Some commentators defend the use of such broad and inclusive definitions for pragmatic reasons. However, when it comes to more concrete aspects of the definition of biodiversity, there seem to be a number of points which biologists have not yet reached agreement on. For instance there exist controversies about whether biodiversity should only include biotic components of ecosystems or whether abiotic compartments should also be taken into account. Another point that has been frequently subject to debate is whether biodiversity should be only used in the context of “natural systems” or human-managed systems as well (particularly agriculture). The widely quoted CBD definition seems to include the latter. An interesting interpretation has been proposed where biodiversity is understood as information or insurance, the latter being an extension of the portfolio theory originating in financial economics, coupled with C.S. Holling’s notion of resilience. Both interpretations view biological diversity as something that provides a buffering service to ecosystems.

While the CBD definition only names three levels of biodiversity: intra-species (or genetic) diversity, inter-species (taxonomic and phylogenetic) diversity and ecosystems diversity, further (sub-)levels have been proposed, e.g. molecular biodiversity or the increasingly influential notion of functional diversity. Functional diversity seems to offer a particularly useful perspective, since it focuses on the functions fulfilled by the various parts of an ecosystems. However, variants of species diversity have been dominant in most analyses in the field, even though this particularly strong focus on species diversity have been criticized already in the 1980’s.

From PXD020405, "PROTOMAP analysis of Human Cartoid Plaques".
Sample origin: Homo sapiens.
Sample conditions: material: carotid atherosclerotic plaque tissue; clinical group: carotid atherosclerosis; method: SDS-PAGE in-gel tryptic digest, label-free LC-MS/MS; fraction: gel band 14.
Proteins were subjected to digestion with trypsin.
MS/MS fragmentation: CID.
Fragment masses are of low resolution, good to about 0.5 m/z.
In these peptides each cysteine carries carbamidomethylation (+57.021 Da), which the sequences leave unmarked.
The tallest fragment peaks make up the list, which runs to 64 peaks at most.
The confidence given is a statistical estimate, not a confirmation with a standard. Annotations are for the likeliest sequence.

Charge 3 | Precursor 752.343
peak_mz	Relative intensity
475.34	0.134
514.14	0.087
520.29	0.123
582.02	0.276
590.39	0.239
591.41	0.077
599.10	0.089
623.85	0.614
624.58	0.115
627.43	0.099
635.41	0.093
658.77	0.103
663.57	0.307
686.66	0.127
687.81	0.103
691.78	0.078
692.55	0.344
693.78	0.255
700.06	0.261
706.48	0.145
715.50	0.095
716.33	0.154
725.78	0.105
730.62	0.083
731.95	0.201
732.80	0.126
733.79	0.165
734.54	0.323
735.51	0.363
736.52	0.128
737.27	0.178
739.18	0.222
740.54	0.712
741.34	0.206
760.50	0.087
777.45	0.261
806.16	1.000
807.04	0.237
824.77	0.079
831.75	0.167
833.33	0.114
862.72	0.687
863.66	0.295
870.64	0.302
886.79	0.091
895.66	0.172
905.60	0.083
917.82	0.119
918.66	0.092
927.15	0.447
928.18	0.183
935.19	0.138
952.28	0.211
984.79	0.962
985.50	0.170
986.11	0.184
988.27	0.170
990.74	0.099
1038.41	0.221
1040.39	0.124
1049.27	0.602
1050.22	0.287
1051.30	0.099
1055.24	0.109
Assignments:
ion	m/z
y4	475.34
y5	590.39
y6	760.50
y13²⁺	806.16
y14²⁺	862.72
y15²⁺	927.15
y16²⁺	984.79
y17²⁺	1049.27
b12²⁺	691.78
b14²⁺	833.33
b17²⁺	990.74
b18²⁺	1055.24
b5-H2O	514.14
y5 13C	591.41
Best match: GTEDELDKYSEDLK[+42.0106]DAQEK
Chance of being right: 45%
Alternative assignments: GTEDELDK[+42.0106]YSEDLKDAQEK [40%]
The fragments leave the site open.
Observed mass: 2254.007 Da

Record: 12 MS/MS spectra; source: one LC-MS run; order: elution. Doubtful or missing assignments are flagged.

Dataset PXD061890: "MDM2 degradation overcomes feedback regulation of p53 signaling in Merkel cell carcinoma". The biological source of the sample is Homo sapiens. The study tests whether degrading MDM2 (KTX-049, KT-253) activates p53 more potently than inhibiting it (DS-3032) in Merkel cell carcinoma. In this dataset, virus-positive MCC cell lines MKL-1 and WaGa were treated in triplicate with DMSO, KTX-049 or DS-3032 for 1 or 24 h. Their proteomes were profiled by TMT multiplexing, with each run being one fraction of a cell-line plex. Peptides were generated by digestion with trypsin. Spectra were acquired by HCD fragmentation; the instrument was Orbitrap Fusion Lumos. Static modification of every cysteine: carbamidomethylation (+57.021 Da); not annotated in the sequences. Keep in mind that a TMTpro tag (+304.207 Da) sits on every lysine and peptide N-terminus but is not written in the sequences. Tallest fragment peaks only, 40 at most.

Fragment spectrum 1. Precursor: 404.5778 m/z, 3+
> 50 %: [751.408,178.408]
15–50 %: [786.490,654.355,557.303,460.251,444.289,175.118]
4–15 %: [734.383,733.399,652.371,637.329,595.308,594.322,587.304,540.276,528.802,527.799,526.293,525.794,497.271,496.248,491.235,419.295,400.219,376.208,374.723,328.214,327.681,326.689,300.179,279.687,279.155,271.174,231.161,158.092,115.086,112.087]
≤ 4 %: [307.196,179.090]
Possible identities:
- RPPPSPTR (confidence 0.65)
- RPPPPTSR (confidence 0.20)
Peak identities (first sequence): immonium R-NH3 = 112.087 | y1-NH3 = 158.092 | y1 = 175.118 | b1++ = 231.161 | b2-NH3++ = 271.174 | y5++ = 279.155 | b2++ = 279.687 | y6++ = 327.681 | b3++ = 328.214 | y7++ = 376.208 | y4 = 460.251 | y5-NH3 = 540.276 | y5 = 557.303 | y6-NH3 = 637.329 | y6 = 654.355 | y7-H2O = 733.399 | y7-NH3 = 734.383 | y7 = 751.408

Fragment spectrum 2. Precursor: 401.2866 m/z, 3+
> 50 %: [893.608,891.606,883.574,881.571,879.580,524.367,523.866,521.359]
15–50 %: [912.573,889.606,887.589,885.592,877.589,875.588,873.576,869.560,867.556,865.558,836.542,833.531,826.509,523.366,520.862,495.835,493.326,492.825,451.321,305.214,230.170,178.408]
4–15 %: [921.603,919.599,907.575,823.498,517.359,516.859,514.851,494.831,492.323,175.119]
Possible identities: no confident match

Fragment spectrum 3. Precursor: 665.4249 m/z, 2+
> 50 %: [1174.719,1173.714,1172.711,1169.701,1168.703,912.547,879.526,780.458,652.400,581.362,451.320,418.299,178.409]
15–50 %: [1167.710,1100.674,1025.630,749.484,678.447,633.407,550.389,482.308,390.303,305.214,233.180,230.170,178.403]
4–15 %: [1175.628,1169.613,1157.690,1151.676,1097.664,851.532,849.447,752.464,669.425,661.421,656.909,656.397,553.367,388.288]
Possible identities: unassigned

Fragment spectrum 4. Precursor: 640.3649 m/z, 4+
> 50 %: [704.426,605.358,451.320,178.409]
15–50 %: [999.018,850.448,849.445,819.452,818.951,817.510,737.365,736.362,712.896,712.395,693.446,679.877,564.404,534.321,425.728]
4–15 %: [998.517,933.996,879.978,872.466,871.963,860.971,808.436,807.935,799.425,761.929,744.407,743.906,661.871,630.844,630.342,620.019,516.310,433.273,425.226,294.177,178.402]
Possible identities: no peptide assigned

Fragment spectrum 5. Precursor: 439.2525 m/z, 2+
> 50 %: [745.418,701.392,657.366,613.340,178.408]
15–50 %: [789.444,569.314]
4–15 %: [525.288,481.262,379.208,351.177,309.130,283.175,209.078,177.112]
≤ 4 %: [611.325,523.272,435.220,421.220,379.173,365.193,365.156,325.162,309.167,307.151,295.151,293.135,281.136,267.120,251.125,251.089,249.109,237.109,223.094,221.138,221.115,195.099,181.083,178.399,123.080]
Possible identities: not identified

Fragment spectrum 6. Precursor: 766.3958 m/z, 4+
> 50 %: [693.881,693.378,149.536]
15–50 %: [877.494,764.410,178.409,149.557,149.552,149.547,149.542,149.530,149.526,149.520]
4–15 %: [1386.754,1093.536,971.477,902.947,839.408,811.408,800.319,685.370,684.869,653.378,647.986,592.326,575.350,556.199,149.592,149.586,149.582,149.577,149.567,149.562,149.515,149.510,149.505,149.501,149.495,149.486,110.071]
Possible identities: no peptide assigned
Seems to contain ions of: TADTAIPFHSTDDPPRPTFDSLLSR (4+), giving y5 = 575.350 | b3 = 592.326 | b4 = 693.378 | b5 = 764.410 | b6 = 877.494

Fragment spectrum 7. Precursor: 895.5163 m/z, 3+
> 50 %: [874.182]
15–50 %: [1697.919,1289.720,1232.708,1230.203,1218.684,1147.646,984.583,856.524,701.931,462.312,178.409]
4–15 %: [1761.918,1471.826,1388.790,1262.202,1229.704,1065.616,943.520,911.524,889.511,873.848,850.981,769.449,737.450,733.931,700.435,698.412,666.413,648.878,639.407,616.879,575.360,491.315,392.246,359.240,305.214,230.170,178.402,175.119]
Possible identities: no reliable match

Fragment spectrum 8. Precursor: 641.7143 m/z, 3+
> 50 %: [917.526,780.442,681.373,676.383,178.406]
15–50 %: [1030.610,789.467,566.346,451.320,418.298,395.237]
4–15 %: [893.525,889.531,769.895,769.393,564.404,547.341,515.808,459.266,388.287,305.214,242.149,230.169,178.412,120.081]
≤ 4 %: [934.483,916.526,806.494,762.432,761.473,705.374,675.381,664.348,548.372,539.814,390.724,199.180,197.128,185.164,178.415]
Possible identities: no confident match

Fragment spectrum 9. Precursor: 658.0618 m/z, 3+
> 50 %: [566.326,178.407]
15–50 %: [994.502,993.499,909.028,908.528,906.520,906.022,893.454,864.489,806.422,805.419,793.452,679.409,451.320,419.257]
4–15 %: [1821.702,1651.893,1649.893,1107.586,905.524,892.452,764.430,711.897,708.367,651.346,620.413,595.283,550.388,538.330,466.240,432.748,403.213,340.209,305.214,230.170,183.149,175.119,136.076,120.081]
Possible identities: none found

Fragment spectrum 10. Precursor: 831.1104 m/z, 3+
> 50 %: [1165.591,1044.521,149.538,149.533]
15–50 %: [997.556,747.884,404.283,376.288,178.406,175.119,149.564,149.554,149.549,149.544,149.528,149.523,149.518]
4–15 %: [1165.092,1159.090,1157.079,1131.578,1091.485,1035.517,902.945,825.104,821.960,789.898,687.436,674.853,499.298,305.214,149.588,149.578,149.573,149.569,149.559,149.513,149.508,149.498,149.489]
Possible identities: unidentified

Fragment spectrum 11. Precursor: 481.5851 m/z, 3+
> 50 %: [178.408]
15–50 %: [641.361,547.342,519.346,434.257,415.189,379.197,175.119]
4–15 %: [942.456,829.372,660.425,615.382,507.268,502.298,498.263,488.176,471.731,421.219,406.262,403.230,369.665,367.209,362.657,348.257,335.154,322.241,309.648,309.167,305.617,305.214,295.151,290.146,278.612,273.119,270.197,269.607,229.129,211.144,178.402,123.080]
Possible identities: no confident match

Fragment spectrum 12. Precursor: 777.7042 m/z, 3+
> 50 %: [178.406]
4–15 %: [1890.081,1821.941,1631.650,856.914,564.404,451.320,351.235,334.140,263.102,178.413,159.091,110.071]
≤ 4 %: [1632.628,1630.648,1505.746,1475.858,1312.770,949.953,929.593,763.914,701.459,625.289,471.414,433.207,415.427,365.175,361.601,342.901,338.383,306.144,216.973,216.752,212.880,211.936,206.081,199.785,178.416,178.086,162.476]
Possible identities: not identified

Biodiversity being such a “fuzzy” term, there is no easy way to quantify or operationalize it. It cannot be measured as such – only some of its aspects can. Two broad categories of biodiversity indicators can be found in the literature: those measuring numbers and those concentrating on differences, with a mixed category of indicators attempting to combine these two dimensions.

With regard to which aspect or level of biodiversity to measure, many different indicators have been proposed. The table depicted below provides an overview over the measures commonly used to express genetic, species and ecosystems diversity. According to some authors, genetic diversity is the most easily (or, rather, uncontroversially) operationalizable one since it deals with clear, countable entities. Species diversity is more complicated a measure, particularly due to a lack of agreement among biologists as to what constitutes a species, with ecosystems diversity being the most abstract notion.

Level of diversity Indicators
Genetic diversity
  • Allelic frequencies (average expected heterozygosity)
  • Phenotypic traits (morphological/physiological characteristics)
  • DNA sequences (variation)
Species diversity
  • α-diversity (pure species richness)
  • β-diversity (between sites)
  • γ-diversity (richness & abundance)
  • degree of genealogical difference
Ecosystem diversity
  • functional diversity differences
(Source: Nunes, Bergh, and Nijkamp 2003, modified)